"Normal" TSH Above 2 As A Cause Of Unexplained Infertility

Discussion in 'Scientific Studies' started by haidut, Dec 20, 2017.

  1. haidut

    haidut Member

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    As most of the people on this forum know, Peat has spoken many times about the optimal values of TSH and has said that its value should be as close to 0 as possible. I posted a study some time ago showing that "normal" TSH levels above 2 are associated with a number of health issues that baffle doctors trying to diagnose them.
    Optimal Levels Of TSH Are Much Lower Than Official Guidelines

    As a confirmation of the study above, this new study below shows that TSH values above 2 are likely the cause of many cases of unexplained infertility in females. As the study below hints (and controls for), prolactin is the leading biomarker that most doctors check when a female patient is infertile and most doctors do not bother checking TSH or other biomarkers of thyroid function. On top of that, many doctors consider TSH values hovering around 2 to be a sign of impending HYPER-thyroidism. Thus, many females may be iatrogenically driven into infertility by being told to eat goitrogens in order so suppress thyroid function or (worse) are put on thyroid-suppressive drugs. Conversely, if a female is having trouble conceiving despite normal prolactin levels, this study should serve as a justification to ask the doctor to run a thyroid panel.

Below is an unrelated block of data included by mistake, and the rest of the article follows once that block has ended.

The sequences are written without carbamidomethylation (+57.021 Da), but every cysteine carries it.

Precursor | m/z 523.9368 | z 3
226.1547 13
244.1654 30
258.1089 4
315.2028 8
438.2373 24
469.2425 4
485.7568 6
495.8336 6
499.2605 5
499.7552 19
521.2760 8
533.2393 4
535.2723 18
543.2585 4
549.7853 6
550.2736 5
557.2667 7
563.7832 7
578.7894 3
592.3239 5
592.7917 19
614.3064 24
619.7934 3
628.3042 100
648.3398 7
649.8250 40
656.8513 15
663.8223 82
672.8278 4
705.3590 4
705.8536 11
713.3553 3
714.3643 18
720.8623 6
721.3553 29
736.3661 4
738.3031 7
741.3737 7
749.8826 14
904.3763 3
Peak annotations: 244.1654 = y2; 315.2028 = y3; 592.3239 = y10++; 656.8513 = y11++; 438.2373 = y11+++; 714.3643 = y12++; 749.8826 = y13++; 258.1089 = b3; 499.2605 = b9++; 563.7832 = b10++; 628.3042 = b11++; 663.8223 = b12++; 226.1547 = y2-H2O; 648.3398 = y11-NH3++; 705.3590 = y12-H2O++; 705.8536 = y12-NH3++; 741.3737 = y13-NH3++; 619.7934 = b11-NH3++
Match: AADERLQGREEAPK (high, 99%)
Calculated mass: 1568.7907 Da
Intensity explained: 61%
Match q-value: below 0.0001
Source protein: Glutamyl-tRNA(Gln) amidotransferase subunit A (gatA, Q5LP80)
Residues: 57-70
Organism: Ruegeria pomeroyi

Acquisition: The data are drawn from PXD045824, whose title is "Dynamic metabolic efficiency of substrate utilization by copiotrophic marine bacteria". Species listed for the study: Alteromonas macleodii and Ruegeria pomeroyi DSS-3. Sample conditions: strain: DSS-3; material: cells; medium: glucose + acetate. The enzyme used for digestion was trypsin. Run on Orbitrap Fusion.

Finally, as the first thread on TSH above mentions, TSH is also strongly correlated with cortisol levels and as such is inversely correlated with testosterone (and thus fertility) in males. Put in another way, TSH is a good biomarker of hypogonadism in males and suboptimal ovarian function in females. So, I think TSH may be a decent biomarker to check for both the man and woman in any couple having trouble conceiving.


    Higher TSH levels within the normal range are associated with unexplained infertility | The Journal of Clinical Endocrinology & Metabolism | Oxford Academic
    "...Women with UI had significantly higher TSH levels than controls (UI: 1.95mIU/L [1.54, 2.61] versus severe male factor: 1.66mIU/L [1.25, 2.17]; p=0.003). This finding remained significant after controlling for age, BMI and smoking status. Nearly twice as many women with UI (26.9%) had a TSH >2.5mIU/L compared to controls (13.5%; p<0.05). Prolactin levels did not differ between the groups.
    Conclusions: Women with UI have higher TSH levels compared to a control population. Further studies are warranted to determine if treatment of high-normal TSH levels decreases time to conception in couples with UI."
     
  2. ddjd

    ddjd Member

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    is prolactin a generally stable blood marker? i.e. it doesn't vary too much throughout the day, but reflects cumulative stress or lack of stress?
     
  3. OP
    haidut

    haidut Member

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    It is both an acute and chronic biomarker of stress. So, it is best checked a few months in a row and if it is always elevated then it is a reliable indicator of high stress load. It can also be combined with AM/PM cortisol for even better indication of how well the organism is doing.
     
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